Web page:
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College of Social Work

  • Headshot of MSW student Quinn Brandt

MSW Student Takes the Long Way to the College of Social Work

Oct. 15, 2020
Chris Woodley •

Quinn Brandt never imagined attending the University of South Carolina upon graduating from high school. The native Canadian began her collegiate studies and athletic pursuits in the U.S. Southwest. But an unexpected decision at her first school and her mother’s advice eventually brought her to the College of Social Work. 

Brandt was always interested in horses and the sport of equestrian while growing up in Blumenort, Manitoba, Canada. Years of practice paid off when she represented her home country on the national equestrian team for two years. She had a friend on the equestrian team at New Mexico State University, where she earned a scholarship to begin her collegiate studies and student-athlete experience in Las Cruces, New Mexico, more than 2,500 miles away from her hometown. But after two years, the equestrian team was eliminated as part of athletic department budget cuts. This opened the door to transfer nearly 1,700 miles east to the University of South Carolina.

“Everyone on the team was told that we could either stay and keep our scholarships or transfer,” Brandt says. “I came here (UofSC) on an official visit and loved the campus and coaches and ended up transferring. The adjustment was hard but worth it. Thankfully, one of my teammates from New Mexico State transferred with me because doing this alone would have been more difficult.” 

Brandt started as a kinesiology major at New Mexico State. But since kinesiology was not offered at South Carolina, she switched to public health with a minor in psychology. Brandt knew she wanted to attend graduate school but could not decide on an area of study. But her mom, who works as a public health nurse, helped steer her towards social work.

“I considered a graduate degree in public health or psychology before my mom told me that I should consider social work. She said that it integrates everything and provides a more holistic view,” Brandt says. “Even though I wasn’t sure about social work at first, it worked out because I was accepted into the (master’s) program and got another year of eligibility on the equestrian team during my first year. I've enjoyed all parts of social work, including the holistic view and mental health. Seeing people holistically is when you start to see healing.”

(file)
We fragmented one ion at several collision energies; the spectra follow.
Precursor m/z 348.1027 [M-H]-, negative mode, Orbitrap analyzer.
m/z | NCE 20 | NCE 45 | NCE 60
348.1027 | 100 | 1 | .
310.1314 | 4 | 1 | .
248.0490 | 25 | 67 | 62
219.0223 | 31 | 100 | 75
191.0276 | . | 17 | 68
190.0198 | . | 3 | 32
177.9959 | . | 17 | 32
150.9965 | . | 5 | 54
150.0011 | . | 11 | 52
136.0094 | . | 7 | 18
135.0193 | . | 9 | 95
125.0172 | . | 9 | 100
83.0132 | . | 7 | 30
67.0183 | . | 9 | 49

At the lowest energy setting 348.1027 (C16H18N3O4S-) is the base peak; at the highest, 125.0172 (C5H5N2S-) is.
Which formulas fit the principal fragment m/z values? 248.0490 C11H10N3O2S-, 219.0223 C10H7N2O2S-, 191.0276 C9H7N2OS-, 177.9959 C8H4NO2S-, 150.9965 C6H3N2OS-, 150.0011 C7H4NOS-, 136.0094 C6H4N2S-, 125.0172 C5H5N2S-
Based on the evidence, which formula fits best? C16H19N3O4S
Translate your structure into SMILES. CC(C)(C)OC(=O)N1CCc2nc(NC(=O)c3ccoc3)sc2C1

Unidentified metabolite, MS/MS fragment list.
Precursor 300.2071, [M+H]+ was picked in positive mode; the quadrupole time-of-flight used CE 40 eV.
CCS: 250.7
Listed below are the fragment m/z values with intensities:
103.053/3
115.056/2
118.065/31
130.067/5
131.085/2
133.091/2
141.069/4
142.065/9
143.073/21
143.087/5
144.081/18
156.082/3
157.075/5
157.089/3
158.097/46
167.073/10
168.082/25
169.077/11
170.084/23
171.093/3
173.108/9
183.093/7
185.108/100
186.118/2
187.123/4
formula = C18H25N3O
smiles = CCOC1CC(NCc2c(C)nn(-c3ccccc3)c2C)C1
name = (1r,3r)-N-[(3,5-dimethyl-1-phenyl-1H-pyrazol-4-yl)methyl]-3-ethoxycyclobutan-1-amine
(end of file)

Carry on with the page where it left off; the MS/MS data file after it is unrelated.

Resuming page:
Brandt knew that social work incorporated mental health and therapy. But entering the Master of Social Work program, she had the mainstream view that social workers were the ones who take away kids from families. But the MSW program has helped expand her view of social work and help her understand that social work is in all parts of society.

“Social work was something I had a little knowledge of but not to the extent of what it really is,” Brandt says. “I've learned a lot since starting and educating people that social work is important everywhere. I think social work can still be incorporated in even more areas to help people with trauma, mental illness, and other conditions.”

Anyone who has participated in athletics will likely say that teamwork is one of the greatest lessons. Brandt learned this lesson from equestrian and is already applying it in her field placements.

“Our team was big with about 40 people, so working with different personalities and people you may or may not get along with all the time forced me out of my comfort zone at times. This has helped me going forward, Brandt says. “I realize that I'm not going to get along with everyone all the time in my field placements and that's okay. But you must make it work somehow to get the job done.” 

Brandt aspires to work in a mental health setting. While her initial field placement this academic year at the Bryan Psychiatric Hospital was cancelled due to COVID-19, she currently interns at Three Rivers Behavioral Health. After graduating next spring, she is interested in working in a prison setting.

“Working with incarcerated individuals is something that intrigues me,” Brandt says. “They have a lot to offer, regardless of what society may or may not believe about them. I believe there is a need and incarcerated individuals are a group I would be more than happy to work with one day.” 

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